But one person she cannot console enough is her mother, who blames herself for the entire debacle.

“I don’t want to ruin whatever she has gained,” said Mdm Kamariah, her voice cracking. “Poor thing, she has to face all this… It’s my fault. I really, really regret giving her the jamu.”

Make it right

Saiedah is keen to move forward. “I’m going to take this positively, as a lesson learned,” she smiled. “Next time, I’ll read up whatever I want to take.”

PERSISI chief Sheik Alauddin agreed, and said the “unfortunate” mistake was Saiedah’s for not checking what she was consuming.

Her next move will depend on the outcome of the appeal. She said: “Maybe this two-year ban will turn me off for life. Maybe it’s telling me, 'this is the end of your career, you need to rest now'.”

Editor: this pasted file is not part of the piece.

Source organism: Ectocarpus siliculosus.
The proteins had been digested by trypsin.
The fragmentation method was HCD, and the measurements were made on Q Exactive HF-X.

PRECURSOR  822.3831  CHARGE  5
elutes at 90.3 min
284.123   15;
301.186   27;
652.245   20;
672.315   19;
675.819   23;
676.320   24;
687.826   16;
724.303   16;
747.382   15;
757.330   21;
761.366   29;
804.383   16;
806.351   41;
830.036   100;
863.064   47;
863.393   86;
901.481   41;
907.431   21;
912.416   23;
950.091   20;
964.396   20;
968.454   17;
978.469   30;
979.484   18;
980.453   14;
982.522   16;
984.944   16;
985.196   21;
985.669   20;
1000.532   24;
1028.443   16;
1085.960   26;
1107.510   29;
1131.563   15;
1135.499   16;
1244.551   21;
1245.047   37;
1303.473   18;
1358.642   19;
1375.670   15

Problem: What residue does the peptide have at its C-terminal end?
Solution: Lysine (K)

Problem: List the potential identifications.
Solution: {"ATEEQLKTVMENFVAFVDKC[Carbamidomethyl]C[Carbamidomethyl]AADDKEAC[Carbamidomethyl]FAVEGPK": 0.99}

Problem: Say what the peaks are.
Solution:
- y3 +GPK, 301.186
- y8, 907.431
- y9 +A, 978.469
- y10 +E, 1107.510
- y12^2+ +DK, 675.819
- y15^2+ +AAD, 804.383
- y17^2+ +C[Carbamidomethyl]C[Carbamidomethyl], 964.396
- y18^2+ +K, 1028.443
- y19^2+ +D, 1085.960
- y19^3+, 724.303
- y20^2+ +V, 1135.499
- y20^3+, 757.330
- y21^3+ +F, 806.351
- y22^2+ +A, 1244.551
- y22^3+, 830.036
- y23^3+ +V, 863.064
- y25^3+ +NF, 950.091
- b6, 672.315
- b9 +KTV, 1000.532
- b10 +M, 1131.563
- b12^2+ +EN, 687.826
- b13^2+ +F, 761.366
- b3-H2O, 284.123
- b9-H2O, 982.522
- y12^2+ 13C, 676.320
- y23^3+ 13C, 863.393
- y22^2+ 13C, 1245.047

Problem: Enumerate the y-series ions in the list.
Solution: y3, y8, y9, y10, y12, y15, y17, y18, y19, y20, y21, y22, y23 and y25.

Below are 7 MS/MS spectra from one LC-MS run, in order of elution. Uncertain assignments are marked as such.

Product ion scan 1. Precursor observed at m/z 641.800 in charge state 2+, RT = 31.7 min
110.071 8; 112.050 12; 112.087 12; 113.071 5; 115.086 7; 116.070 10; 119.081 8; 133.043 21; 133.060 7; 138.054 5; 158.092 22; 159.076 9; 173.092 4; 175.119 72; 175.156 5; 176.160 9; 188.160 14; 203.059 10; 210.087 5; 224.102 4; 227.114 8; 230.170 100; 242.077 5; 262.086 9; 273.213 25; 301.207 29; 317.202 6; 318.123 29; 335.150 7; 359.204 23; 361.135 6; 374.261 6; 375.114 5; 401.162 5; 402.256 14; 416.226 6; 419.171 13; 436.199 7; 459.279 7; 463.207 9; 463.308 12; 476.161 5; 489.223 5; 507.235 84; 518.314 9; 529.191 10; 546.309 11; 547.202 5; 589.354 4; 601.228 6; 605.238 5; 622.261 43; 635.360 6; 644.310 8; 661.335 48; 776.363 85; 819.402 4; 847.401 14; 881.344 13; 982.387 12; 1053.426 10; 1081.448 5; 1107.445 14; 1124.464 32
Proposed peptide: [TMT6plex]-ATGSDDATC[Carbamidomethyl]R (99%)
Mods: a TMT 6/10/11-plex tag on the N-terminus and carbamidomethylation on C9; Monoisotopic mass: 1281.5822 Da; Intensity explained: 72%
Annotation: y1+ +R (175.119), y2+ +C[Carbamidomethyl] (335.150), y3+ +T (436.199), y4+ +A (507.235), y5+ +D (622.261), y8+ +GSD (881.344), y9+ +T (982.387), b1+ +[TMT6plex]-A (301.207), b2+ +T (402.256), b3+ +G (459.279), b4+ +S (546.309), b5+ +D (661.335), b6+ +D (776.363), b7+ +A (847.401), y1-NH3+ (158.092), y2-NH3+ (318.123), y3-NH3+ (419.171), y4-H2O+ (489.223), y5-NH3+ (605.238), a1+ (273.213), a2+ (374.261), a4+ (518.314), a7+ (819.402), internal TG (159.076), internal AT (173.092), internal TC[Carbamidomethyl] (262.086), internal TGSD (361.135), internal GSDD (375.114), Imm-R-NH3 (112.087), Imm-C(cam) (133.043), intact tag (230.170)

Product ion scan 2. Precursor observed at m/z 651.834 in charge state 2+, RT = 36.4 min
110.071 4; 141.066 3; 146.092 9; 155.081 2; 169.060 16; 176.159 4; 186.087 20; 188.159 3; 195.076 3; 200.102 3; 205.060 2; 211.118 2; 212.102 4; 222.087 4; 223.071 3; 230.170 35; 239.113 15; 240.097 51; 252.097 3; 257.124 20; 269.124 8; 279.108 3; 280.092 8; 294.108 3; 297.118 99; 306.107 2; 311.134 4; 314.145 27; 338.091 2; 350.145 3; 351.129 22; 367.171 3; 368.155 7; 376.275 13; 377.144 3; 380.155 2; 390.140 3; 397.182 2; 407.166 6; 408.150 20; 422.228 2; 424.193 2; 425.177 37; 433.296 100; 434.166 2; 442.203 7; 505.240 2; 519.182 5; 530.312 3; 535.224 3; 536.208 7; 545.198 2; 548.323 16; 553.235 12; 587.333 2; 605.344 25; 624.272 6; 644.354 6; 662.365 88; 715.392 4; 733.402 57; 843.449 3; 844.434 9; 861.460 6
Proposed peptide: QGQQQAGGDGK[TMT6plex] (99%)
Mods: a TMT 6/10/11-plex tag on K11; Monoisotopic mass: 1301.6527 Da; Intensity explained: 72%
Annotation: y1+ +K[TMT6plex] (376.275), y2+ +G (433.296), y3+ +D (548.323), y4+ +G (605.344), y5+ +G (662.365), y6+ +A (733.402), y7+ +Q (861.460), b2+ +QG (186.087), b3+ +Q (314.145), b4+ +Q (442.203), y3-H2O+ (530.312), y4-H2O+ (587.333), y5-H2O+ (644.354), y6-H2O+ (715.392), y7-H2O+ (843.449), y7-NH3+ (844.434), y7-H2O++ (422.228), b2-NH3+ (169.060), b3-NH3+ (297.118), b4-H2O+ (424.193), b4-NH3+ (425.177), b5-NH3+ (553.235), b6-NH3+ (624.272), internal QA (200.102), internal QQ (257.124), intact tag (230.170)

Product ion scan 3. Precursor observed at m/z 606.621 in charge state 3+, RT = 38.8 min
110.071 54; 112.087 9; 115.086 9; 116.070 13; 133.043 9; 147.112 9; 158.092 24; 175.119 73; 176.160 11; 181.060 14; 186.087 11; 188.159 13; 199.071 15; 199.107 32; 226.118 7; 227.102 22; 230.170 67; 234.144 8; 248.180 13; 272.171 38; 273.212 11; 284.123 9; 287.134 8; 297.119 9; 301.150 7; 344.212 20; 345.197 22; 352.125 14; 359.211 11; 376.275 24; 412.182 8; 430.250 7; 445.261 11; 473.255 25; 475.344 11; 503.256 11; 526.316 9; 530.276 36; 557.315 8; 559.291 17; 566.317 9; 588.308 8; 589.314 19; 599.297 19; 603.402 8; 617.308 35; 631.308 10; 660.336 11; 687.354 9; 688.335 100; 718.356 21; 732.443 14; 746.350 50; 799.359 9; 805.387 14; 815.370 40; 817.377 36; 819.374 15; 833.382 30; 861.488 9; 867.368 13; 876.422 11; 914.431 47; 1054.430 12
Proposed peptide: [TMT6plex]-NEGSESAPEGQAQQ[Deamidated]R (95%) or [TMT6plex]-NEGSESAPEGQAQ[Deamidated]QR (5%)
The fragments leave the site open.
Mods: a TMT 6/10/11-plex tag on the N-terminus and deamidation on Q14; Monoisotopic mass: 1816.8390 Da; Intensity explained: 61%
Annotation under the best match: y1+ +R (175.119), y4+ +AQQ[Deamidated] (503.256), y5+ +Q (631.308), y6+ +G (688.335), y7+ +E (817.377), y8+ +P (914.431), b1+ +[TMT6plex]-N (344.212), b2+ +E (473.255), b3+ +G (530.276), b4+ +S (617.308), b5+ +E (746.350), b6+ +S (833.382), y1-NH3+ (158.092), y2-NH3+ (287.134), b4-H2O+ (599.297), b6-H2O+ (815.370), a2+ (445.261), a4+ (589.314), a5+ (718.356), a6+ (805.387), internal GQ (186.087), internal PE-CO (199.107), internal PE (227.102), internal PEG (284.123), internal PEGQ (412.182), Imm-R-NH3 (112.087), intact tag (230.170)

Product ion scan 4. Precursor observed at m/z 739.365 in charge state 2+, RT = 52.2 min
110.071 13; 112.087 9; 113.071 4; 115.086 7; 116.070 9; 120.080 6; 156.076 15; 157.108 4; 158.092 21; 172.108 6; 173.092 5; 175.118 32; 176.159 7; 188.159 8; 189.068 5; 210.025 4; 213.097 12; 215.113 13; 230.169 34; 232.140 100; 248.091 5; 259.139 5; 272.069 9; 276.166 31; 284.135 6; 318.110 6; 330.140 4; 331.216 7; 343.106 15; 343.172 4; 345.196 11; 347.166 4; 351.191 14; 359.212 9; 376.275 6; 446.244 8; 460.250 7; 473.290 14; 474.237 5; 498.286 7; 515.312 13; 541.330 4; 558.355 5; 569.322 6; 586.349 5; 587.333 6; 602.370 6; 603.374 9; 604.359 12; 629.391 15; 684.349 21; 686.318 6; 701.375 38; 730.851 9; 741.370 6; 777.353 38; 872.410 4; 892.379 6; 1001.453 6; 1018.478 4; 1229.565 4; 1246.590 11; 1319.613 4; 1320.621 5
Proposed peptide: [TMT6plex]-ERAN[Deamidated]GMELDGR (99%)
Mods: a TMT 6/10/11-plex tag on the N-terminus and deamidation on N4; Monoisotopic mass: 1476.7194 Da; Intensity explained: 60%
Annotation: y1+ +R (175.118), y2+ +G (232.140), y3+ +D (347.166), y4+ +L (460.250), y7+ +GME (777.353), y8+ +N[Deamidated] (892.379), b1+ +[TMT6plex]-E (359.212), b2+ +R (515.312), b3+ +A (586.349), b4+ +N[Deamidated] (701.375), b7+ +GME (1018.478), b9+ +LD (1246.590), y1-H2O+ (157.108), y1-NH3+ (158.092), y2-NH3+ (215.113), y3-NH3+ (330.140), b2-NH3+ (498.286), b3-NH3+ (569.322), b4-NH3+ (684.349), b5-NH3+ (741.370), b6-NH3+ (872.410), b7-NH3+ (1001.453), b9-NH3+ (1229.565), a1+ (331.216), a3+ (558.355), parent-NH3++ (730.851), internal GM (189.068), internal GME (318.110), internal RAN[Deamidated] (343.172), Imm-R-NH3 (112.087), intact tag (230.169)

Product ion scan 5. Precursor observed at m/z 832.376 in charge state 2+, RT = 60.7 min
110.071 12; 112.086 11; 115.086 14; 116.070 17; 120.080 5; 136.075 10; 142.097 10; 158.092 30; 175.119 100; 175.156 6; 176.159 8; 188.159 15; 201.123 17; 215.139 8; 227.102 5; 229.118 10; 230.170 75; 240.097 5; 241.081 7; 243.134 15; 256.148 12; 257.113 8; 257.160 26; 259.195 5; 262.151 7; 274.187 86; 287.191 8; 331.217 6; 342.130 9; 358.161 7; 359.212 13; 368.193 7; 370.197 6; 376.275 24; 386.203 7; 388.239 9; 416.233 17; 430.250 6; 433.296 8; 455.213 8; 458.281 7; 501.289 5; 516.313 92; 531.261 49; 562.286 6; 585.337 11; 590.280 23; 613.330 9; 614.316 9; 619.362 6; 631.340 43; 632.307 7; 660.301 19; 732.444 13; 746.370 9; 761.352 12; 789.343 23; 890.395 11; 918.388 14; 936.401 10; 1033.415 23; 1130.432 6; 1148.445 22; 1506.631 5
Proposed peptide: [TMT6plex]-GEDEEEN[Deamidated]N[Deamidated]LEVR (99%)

“But if the ban is reduced to less than one year, I will come back,” maintained Saiedah.

She revealed that she was planning on trying out “one last time” for the 2015 SEA Games squad, with an eye on the regional gold medal that has eluded her.

Does she worry that her name is now tainted?

“I don’t care what people might say,” she said. “I want to prove to them that this jamu doesn’t help in any way. I can do it through hard work. I can still win for Singapore.”

And in the process, achieve what is of utmost importance to Saiedah Said.

“Bring up the name of silat, and make my family proud,” she declared.

Silat exponent Saiedah Said awaits the result of her appeal against the two-year ban imposed on her by the National Anti-Doping Disciplinary Committee. (Yahoo! Photo)